Continued from Part 2 on February 25, 2018

One of the most interesting findings from the research of psychologists Daniel Kahneman (Nobel Laureate in Economic Sciences) and the late Amos Tversky is that people generally want to avoid losses more than they desire to attain gains.  Michael Lewis provides examples in his book The Undoing Project.

Question 1:  Would you rather have $500 for sure or a 50-50 shot at $1,000?

Answer:  Overwhelmingly, people took the sure thing.

Question 2:  Which of the following do you prefer?

Gift A:  A lottery ticket that offers a 50 percent chance of losing $1,000

Gift B:  A certain loss of $500

Most people took the gamble and became “risk seekers.”

Lewis writes: “It was instantly obvious to them (Kahneman and Tversky) that if you stuck minus signs in front of these hypothetical gambles and asked people to reconsider them, they behaved differently than they had when faced with nothing but possible gains…  The odds that people demanded to accept a certain loss over the chance of some greater loss crudely mirrored the odds they demanded to forgo a certain gain for the chance of a greater gain.  For example, to get people to prefer a 50-50 chance of $1,000 over some certain gain, you had to lower the certain gain to around $370.  To get them to prefer a certain loss to a 50-50 chance of losing $1,000, you had to lower the loss to around $370.”

Thinking about these results, which were characteristic of a cross-section of people, I wonder if avid horse-race bettors mirror the results or behave differently.  Are such bettors wired to take more risks?  For instance, in Question 1, would they more than the general population opt for the 50-50 shot at $1,000 or at least require a certain monetary gain of more than $500?  In the second question, the vast majority of dedicated horseplayers would undoubtedly follow the normal response and risk-seek.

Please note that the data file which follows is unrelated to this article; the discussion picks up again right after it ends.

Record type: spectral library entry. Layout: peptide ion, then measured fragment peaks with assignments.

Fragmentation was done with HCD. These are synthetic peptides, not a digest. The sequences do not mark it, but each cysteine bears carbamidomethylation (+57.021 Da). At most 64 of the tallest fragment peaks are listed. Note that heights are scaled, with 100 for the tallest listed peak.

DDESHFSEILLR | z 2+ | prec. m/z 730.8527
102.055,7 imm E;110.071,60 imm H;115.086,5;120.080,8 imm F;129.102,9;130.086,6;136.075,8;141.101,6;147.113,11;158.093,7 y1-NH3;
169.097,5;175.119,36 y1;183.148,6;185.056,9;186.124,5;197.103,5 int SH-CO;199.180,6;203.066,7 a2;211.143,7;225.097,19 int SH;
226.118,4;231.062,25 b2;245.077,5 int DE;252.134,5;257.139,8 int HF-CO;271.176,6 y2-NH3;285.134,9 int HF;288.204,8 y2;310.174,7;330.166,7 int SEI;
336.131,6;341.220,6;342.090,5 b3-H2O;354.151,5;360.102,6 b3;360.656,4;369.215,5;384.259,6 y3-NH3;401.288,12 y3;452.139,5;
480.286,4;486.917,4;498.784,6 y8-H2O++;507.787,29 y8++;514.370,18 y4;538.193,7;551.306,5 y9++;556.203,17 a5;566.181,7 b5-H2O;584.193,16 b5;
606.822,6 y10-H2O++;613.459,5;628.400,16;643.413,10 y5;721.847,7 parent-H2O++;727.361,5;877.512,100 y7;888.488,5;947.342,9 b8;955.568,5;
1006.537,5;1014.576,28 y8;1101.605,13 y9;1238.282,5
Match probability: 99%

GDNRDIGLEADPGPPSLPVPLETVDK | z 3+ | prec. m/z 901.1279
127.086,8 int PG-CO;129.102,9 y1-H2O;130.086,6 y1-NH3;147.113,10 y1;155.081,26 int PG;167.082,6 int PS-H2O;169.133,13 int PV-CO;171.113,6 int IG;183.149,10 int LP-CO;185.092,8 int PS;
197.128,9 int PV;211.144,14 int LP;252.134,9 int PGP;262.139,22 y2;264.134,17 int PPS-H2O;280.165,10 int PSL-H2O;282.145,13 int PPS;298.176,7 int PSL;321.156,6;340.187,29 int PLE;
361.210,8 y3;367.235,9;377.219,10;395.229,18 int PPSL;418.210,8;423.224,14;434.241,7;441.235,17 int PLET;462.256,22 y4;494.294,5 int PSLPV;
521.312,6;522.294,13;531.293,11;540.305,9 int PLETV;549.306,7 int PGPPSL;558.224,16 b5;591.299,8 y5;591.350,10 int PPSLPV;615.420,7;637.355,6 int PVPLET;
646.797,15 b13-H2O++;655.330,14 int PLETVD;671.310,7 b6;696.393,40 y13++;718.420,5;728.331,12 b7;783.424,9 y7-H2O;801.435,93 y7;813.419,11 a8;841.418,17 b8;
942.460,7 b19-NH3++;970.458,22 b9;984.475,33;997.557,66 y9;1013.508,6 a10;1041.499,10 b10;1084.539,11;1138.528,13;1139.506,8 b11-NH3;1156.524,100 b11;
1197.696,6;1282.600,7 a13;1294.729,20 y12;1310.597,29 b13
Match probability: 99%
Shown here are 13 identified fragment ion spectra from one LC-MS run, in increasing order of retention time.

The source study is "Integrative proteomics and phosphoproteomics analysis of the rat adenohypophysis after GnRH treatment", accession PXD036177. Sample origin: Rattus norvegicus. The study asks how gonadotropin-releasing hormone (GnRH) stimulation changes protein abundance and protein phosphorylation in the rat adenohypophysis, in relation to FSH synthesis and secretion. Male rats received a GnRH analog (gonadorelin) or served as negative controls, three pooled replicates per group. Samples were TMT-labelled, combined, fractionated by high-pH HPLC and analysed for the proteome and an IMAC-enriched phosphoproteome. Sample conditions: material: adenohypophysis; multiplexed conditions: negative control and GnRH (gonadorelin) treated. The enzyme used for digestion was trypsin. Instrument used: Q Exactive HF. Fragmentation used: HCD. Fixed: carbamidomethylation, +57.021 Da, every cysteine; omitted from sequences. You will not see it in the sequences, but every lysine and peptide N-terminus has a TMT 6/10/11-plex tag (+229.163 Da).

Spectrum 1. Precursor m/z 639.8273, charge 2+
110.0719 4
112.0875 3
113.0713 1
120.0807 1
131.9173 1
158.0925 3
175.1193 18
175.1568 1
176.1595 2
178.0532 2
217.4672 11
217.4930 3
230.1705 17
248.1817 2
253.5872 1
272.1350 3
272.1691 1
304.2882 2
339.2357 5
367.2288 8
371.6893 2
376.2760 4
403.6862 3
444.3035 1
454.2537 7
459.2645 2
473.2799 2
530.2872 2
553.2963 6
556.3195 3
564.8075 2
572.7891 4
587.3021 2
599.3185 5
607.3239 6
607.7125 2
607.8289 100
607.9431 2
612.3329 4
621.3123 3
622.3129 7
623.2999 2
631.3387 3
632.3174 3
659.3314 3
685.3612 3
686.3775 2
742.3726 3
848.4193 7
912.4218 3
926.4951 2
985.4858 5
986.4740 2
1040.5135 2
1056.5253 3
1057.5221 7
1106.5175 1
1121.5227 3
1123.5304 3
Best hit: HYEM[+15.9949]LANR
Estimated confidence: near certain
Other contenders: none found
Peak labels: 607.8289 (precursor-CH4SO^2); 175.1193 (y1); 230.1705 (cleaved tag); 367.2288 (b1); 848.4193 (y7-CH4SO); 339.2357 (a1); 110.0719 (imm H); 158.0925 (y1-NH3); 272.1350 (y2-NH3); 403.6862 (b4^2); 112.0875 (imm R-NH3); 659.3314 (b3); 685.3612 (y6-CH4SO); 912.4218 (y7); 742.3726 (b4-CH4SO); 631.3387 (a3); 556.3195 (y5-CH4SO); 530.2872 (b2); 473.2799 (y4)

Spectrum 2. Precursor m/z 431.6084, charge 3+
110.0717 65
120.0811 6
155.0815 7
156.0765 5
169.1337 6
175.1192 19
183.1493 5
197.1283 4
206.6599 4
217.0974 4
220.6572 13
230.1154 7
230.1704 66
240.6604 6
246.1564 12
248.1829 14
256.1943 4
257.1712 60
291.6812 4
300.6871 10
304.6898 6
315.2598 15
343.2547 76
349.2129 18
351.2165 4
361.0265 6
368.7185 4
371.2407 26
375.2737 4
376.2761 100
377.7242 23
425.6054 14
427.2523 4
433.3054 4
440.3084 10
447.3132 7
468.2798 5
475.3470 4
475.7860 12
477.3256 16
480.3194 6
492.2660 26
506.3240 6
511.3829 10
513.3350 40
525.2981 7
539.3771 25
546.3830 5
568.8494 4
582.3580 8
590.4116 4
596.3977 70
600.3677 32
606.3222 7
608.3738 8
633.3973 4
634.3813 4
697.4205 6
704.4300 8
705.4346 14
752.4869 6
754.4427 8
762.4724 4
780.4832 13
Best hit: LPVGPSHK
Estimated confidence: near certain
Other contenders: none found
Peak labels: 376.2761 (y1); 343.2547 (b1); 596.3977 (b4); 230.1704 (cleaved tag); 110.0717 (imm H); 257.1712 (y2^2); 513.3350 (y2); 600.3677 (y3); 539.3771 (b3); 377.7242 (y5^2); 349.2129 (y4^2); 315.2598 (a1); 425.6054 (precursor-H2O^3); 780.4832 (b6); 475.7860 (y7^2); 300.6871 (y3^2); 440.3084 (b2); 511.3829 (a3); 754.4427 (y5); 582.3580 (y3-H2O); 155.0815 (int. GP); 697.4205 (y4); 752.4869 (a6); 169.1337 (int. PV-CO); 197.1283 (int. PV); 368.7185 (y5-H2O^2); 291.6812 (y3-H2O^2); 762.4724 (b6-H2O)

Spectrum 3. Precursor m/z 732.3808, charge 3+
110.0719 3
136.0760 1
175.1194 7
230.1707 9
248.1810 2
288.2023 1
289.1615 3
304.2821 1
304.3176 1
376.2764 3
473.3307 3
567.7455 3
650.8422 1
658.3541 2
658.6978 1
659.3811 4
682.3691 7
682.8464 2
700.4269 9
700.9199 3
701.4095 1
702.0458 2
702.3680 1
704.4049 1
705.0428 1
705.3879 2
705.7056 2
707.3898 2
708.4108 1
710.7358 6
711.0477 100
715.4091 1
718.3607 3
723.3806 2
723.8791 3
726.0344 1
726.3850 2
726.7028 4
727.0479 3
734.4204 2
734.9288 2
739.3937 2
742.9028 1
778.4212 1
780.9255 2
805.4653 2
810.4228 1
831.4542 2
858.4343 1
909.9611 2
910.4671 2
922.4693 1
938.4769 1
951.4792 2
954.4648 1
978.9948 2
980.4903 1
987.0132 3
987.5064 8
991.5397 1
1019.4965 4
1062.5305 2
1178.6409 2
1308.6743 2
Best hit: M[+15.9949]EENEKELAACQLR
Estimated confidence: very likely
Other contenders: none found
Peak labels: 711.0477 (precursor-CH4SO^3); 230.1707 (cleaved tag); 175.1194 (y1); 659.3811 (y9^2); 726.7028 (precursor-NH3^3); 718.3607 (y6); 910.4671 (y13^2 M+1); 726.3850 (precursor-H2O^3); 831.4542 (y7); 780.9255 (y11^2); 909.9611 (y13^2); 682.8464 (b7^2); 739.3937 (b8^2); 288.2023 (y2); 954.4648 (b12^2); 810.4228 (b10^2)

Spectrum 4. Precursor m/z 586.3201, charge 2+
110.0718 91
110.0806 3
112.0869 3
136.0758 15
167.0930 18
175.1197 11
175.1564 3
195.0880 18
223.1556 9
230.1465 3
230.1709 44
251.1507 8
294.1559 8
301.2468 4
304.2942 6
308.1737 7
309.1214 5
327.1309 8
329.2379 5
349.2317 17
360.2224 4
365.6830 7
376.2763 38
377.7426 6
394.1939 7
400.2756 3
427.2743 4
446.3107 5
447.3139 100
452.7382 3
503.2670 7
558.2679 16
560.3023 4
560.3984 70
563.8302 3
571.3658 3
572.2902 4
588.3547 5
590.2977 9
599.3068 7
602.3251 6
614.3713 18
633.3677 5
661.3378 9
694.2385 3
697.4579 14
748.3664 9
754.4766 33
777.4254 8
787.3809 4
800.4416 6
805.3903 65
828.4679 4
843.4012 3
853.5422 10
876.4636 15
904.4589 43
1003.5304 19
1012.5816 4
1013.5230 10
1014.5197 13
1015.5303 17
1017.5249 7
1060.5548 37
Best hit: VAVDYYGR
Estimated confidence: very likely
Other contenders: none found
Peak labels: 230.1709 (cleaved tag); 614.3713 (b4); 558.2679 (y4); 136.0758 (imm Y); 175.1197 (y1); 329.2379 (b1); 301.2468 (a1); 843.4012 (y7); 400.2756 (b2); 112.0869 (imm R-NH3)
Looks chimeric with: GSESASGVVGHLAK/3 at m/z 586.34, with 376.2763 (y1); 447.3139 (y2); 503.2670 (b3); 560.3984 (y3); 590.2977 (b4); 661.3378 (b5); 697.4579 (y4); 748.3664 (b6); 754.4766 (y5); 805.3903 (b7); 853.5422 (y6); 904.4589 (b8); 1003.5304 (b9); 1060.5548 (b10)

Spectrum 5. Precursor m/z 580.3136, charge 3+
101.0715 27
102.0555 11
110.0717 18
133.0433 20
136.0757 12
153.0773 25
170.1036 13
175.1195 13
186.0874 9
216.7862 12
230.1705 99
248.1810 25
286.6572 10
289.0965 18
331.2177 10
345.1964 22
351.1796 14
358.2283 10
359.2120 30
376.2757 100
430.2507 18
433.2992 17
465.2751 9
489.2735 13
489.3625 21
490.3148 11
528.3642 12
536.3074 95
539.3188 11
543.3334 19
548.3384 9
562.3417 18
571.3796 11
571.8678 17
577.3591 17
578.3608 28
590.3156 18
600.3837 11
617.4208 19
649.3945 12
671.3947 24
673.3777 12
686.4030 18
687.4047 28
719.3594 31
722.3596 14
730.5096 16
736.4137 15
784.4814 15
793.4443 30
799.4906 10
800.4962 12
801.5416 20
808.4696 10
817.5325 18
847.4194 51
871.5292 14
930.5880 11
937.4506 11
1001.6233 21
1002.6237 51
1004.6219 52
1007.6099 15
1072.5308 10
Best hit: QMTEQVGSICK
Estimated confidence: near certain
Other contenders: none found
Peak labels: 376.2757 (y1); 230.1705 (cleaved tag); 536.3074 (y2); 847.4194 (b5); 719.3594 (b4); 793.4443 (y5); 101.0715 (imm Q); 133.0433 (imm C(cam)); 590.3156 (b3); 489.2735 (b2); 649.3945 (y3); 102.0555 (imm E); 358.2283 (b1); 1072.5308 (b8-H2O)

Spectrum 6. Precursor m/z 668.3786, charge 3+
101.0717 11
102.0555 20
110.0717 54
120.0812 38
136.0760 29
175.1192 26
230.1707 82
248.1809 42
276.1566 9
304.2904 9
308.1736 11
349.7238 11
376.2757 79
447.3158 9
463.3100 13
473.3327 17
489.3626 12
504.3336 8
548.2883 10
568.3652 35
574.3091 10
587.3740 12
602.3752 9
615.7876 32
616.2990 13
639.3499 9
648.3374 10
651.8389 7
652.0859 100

Assume a handicapper is at the racetrack with winnings of $500 going into the last race.  He or she can skip the race and leave a winner…or can bet some or all of the $500 with the potential to go home with much more.  The findings of Kahneman and Tversky would predict that most people would go home a winner of $500 or risk only a small part of the $500.

By contrast, if a bettor had lost $500 prior to the last race, he or she would be apt to risk-seek and take a shot at getting some or all of the money back.  This proclivity to risk-seek in the face of loss is precisely why people with a gambling addiction keep digging deeper holes for themselves.  A Las Vegas card dealer said she has seen people lose vast sums of money yet try to borrow more in order to recoup.  She felt sorry for one such individual and whispered to him (so her boss could not hear) to please quit betting.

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